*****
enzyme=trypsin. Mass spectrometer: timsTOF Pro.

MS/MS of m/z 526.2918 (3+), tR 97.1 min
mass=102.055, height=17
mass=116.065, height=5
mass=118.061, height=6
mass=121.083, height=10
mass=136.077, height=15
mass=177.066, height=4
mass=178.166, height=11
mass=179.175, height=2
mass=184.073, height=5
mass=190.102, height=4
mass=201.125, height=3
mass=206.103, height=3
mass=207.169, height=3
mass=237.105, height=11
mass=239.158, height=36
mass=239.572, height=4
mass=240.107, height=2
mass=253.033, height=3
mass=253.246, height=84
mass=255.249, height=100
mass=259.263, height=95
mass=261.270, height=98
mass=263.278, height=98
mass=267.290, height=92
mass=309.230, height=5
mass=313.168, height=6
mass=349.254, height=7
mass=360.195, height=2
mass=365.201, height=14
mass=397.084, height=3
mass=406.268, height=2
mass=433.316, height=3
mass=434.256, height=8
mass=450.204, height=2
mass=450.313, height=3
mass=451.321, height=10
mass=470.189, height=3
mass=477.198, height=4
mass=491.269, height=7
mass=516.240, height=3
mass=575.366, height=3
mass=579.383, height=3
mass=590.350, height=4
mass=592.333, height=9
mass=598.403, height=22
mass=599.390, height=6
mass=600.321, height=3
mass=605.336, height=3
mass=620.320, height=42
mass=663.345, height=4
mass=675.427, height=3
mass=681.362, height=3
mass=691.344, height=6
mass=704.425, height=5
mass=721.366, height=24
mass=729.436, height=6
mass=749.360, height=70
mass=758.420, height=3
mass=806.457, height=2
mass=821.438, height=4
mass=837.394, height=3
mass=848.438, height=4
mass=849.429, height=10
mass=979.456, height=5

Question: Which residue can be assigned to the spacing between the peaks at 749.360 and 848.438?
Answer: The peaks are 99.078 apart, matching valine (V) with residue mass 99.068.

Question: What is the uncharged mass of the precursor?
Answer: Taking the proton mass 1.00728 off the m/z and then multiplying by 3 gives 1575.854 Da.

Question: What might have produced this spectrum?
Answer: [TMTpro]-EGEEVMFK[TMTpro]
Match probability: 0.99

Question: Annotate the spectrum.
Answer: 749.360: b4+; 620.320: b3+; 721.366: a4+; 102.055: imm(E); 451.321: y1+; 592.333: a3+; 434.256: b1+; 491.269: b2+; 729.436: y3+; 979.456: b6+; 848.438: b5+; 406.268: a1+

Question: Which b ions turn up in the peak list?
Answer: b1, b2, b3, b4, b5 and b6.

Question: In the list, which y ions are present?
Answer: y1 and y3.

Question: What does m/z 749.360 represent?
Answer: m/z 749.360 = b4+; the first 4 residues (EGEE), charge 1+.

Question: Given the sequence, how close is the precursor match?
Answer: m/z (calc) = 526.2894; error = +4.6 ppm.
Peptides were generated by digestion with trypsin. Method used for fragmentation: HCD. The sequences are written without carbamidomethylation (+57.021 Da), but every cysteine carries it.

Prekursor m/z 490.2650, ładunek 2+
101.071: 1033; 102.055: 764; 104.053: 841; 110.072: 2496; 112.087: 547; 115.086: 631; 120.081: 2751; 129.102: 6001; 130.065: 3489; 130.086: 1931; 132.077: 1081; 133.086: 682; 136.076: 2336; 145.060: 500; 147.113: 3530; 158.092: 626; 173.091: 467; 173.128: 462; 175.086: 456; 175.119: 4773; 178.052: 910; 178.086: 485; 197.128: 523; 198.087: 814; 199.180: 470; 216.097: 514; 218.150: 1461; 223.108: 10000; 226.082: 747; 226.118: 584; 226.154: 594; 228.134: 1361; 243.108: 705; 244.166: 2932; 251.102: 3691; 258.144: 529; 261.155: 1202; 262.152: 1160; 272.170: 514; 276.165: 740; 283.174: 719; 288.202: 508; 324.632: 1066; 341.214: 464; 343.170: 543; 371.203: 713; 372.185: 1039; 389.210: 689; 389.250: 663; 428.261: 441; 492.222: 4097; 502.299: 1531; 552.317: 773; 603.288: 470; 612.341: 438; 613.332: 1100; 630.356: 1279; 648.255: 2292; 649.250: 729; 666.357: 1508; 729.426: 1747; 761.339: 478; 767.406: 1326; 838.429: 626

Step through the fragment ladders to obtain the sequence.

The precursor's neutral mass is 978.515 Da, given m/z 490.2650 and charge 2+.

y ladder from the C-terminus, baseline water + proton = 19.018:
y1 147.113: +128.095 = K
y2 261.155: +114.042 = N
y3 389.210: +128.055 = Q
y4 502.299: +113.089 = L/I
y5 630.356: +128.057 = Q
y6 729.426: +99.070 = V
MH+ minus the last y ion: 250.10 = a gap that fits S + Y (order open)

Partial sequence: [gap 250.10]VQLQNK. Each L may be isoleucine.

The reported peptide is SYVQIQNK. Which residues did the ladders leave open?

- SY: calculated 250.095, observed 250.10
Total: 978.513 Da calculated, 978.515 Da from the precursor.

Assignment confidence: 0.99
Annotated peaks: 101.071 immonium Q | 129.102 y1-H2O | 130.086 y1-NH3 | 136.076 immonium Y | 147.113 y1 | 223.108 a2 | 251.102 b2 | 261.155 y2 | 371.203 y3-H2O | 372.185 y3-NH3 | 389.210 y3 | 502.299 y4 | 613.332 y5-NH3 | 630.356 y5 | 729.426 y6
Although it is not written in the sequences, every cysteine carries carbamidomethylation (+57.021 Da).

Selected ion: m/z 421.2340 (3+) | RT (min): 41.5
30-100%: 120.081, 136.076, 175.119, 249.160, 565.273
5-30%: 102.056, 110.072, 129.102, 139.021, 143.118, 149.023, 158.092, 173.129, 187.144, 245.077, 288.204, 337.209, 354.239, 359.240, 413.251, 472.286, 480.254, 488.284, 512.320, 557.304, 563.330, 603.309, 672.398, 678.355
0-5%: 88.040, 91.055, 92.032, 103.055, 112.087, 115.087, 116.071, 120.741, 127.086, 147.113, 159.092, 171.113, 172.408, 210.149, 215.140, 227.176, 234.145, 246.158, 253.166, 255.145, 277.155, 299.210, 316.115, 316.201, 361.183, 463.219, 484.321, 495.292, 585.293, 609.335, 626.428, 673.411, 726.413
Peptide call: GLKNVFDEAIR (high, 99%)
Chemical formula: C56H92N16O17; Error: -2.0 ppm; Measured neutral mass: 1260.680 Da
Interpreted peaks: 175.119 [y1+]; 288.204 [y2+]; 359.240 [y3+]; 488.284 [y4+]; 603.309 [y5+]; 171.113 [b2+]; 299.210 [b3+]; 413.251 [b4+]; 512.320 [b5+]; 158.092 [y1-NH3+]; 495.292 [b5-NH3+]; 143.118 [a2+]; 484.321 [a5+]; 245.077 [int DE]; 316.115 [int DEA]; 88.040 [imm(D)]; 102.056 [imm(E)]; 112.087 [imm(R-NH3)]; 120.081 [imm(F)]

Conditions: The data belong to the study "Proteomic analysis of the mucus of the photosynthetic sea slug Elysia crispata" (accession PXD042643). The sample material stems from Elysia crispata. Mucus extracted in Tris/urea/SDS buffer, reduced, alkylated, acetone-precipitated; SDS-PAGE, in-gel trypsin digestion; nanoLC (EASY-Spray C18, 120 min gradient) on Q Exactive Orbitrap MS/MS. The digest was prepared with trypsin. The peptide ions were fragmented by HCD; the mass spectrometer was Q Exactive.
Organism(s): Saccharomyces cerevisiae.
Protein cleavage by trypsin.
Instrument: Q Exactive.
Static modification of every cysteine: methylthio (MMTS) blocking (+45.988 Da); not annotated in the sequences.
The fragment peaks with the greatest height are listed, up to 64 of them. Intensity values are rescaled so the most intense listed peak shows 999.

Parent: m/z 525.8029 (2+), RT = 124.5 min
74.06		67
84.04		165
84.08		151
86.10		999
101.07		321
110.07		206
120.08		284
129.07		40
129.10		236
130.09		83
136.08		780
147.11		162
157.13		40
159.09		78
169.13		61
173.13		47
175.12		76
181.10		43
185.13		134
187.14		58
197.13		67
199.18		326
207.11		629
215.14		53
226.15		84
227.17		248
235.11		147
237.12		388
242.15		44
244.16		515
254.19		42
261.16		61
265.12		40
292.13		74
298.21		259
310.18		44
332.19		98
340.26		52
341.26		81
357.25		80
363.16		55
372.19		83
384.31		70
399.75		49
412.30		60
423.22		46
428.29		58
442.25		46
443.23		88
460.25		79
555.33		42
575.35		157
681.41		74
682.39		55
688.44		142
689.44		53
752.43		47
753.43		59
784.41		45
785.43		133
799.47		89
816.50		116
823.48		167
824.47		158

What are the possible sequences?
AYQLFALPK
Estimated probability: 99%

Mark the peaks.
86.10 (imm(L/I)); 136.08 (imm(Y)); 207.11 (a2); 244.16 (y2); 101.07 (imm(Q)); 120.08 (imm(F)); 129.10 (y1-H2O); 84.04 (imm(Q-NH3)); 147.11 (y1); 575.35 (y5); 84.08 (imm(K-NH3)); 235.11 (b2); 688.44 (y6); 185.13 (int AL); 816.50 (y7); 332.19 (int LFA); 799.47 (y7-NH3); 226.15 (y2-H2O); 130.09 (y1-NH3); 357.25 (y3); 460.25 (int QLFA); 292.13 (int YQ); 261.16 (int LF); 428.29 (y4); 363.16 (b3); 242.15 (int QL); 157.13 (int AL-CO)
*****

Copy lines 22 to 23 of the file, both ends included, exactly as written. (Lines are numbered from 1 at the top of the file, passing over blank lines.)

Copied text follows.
mass=255.249, height=100
mass=259.263, height=95